In Felix's Klein's pamphlet, "On Riemann's Theory of Algebraic Functions and their Integrals" he describes ways to construct divergence free irrotational flows on a compact Riemann surfaces such as the torus.(adsbygoogle = window.adsbygoogle || []).push({});

One method is simply to cover the surface with a conducting material and place two oppositely charged electric poles - using a battery - at two points on the surface. The potential difference at these poles will create an electric field - which may be viewed as a flow.

The field will have two oppositely oriented logarithmic singularities at the poles and will be regular (finite) everywhere else.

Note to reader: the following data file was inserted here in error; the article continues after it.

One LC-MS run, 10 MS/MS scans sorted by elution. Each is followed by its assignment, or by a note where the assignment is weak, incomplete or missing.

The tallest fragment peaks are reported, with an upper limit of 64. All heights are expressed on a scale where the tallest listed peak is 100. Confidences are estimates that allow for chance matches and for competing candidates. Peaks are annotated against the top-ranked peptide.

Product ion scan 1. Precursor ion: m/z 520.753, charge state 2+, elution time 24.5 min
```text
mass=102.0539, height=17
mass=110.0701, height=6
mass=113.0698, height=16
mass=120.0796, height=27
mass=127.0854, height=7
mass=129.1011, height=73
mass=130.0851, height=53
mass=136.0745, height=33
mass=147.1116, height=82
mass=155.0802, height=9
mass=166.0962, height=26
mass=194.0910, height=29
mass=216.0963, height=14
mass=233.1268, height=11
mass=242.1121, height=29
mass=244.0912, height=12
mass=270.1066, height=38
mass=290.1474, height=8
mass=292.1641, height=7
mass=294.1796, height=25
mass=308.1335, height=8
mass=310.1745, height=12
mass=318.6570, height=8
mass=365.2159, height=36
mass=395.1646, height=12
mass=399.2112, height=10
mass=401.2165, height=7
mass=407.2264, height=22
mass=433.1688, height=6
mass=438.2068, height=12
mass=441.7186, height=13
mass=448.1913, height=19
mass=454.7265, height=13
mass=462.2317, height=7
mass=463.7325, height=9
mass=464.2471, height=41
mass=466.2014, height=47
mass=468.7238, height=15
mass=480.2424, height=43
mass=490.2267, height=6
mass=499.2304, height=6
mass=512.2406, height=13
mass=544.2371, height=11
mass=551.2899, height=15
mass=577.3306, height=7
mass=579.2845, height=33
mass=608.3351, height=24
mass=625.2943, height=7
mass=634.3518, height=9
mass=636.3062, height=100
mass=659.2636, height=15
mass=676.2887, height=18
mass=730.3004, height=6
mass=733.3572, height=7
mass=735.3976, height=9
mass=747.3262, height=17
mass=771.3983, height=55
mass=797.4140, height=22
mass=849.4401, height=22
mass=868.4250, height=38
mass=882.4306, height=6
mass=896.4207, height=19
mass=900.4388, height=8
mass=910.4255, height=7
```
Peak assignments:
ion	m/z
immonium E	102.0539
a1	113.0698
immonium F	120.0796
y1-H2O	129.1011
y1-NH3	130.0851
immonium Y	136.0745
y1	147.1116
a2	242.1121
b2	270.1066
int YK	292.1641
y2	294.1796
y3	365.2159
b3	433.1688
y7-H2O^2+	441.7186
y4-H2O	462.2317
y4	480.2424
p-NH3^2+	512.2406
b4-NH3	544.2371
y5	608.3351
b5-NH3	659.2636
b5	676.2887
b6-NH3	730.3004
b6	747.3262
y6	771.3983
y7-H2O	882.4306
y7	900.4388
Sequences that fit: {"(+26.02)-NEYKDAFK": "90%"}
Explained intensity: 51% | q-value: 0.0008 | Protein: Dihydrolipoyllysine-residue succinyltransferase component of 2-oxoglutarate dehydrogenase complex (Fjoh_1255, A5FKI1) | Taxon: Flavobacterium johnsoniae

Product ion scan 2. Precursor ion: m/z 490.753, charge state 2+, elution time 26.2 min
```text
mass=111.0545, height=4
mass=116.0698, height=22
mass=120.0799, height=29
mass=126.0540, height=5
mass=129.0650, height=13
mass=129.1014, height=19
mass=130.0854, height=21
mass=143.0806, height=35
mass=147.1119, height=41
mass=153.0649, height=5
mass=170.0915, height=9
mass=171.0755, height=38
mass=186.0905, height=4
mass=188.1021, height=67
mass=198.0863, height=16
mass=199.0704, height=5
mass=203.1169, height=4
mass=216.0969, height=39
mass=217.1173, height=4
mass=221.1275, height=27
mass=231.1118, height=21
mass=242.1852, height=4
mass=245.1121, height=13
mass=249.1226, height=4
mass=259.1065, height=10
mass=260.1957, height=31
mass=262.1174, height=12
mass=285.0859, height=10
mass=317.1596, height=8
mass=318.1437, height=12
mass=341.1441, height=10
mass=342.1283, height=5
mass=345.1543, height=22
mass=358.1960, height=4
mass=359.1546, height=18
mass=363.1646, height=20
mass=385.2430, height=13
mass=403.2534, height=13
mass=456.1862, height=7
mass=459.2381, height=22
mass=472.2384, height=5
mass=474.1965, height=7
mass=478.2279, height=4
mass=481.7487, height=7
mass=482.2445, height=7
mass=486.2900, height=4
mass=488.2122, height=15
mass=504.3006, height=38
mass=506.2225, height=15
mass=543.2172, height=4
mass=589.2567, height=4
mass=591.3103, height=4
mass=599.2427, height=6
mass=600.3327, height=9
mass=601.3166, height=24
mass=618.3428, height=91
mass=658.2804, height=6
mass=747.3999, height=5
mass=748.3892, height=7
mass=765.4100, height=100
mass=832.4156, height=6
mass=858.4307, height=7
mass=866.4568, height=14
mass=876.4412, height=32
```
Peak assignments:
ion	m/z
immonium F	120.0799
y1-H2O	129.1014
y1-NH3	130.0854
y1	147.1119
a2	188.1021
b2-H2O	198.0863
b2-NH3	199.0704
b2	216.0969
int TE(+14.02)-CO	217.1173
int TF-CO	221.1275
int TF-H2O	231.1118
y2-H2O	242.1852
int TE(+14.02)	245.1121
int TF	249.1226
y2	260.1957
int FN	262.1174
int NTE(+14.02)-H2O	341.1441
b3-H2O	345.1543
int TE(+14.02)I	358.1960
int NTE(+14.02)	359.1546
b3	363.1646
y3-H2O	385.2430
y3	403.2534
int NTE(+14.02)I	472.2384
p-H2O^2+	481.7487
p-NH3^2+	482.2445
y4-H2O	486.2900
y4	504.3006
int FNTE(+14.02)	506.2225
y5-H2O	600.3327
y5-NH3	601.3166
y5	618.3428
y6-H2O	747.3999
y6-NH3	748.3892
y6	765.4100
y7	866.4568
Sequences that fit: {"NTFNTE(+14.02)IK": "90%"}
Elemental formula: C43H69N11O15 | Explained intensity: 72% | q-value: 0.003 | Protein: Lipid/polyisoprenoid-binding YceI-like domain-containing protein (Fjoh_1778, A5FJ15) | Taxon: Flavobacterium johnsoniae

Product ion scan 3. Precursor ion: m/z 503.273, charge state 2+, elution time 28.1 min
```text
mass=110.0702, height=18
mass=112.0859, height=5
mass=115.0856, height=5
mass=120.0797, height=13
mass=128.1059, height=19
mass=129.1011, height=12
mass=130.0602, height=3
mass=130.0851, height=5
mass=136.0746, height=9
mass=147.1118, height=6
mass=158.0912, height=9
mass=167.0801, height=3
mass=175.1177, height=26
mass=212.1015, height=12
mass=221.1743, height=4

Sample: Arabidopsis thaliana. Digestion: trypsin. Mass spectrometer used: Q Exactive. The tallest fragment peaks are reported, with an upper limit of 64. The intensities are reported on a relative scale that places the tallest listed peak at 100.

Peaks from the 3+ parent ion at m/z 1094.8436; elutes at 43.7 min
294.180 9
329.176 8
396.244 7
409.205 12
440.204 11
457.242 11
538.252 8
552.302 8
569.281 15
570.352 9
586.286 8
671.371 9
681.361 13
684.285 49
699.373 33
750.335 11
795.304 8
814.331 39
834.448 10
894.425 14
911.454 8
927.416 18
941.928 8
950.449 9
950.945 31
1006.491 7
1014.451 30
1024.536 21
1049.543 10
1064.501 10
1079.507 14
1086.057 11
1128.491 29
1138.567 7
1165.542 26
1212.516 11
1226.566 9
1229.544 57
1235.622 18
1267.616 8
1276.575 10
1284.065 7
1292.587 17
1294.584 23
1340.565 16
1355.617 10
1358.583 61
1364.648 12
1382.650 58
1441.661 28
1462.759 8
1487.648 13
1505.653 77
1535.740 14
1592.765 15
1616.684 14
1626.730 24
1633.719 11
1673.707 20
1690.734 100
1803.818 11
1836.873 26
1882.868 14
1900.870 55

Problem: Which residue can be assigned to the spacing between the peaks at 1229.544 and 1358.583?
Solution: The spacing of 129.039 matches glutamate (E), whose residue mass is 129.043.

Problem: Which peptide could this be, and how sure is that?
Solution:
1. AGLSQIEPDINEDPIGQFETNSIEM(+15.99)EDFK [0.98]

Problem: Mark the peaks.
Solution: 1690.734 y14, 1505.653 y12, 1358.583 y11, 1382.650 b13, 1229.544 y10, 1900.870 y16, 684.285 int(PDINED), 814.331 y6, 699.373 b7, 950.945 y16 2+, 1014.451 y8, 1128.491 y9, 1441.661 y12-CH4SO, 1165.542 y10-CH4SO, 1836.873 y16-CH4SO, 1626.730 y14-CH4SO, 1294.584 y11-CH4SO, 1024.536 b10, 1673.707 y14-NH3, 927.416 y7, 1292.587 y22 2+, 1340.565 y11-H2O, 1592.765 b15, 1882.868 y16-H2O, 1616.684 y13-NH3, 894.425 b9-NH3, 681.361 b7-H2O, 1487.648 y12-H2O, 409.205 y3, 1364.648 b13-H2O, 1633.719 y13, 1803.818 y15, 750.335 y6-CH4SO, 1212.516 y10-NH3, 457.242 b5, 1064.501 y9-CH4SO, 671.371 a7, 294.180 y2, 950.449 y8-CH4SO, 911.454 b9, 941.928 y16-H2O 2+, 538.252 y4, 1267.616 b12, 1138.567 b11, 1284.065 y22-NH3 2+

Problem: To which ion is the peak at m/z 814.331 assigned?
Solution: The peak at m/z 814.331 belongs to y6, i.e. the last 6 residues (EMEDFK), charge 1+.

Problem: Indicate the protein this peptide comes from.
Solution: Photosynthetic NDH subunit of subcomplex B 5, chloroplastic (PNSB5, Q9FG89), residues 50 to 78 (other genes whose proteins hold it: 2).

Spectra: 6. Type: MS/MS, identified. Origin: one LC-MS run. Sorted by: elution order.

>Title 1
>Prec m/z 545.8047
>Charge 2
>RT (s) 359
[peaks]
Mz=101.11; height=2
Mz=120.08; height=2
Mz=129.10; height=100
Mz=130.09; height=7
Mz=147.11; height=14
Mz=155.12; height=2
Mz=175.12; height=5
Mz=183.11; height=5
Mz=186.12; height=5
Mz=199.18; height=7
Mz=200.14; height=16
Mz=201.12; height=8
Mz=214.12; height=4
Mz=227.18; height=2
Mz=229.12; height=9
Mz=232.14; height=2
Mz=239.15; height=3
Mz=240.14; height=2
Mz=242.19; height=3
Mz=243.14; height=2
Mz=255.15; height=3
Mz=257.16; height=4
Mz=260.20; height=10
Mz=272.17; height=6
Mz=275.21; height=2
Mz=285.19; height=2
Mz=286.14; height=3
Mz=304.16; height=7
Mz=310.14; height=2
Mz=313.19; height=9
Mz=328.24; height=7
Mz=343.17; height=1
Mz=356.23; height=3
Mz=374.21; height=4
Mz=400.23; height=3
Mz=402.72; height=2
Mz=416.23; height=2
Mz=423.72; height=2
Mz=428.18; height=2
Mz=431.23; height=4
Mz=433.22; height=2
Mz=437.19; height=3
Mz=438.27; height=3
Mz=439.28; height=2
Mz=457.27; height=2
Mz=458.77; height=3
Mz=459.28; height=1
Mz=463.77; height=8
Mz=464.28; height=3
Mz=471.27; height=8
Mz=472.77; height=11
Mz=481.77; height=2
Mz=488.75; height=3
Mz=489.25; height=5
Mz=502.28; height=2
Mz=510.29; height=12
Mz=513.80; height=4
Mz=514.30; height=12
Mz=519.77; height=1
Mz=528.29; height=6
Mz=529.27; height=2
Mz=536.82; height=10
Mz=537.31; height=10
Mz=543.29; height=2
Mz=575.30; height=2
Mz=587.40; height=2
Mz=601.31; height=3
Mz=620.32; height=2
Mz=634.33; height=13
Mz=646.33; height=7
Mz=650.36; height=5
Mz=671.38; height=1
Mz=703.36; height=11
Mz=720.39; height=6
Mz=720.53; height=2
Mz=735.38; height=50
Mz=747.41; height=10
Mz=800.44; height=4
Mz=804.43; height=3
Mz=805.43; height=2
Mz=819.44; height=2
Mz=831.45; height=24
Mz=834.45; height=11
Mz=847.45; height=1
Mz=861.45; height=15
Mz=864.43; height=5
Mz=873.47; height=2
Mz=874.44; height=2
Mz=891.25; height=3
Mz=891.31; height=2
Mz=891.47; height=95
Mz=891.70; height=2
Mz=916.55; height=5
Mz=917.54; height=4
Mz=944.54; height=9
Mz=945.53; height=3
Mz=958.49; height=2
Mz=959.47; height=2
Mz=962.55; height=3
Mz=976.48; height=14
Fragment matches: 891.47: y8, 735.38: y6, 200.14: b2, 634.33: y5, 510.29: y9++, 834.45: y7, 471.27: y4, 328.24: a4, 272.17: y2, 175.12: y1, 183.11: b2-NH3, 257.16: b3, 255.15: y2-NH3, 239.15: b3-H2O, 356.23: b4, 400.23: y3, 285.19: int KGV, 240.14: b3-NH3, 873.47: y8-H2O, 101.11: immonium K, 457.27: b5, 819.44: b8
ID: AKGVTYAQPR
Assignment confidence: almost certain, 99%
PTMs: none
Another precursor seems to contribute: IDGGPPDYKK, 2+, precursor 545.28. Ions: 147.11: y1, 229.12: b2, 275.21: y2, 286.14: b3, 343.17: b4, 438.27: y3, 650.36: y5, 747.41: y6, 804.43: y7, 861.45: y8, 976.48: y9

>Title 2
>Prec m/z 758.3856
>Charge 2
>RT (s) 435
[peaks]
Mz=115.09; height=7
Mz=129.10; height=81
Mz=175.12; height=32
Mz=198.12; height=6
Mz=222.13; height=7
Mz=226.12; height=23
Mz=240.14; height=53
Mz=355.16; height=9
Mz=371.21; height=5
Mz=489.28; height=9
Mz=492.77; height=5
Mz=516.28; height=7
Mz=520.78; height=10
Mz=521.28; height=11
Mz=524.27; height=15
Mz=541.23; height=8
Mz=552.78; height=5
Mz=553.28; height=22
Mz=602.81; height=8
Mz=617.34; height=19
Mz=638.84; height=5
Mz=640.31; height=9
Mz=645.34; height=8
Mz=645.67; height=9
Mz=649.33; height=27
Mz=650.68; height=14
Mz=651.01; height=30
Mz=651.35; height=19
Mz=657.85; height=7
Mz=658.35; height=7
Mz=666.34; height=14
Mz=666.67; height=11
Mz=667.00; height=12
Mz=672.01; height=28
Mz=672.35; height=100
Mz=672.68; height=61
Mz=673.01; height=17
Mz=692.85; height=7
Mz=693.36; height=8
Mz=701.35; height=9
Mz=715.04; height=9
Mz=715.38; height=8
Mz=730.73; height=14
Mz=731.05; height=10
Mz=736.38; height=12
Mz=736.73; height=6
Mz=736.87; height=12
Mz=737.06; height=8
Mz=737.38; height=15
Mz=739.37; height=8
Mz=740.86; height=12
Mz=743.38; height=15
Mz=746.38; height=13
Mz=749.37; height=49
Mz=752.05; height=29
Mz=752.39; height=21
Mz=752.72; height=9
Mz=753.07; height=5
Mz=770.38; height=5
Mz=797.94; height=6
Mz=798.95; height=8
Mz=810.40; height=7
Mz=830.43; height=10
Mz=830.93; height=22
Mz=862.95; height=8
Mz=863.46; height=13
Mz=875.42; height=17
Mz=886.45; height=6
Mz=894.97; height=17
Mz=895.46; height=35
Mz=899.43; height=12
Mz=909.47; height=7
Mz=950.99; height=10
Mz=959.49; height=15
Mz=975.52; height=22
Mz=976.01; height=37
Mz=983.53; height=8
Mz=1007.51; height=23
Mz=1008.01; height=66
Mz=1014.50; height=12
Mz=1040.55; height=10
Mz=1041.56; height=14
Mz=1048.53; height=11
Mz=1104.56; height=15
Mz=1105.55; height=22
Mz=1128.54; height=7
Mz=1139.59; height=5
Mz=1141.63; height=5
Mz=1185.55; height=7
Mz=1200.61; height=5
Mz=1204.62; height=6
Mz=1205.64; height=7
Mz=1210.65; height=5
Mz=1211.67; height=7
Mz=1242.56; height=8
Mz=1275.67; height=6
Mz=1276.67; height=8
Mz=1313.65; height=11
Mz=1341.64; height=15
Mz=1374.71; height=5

My question is: How does one know that the electric field will not circulate around one of the handles of the surface? For instance on the torus, how does one know that it will not circulate around the meridian? By this I mean, how does one know that the integral of the field along a closed homotopically non-trivial loop will be zero? Or is this not true?

If it is true then one can coalesce the two logarithmic singularities to get a new field whose potential is a meromorphic function. But if the field circulates around one of the non-trivial loops its potential will be multi-valued.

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# Meromorphic Functions on Riemann surfaces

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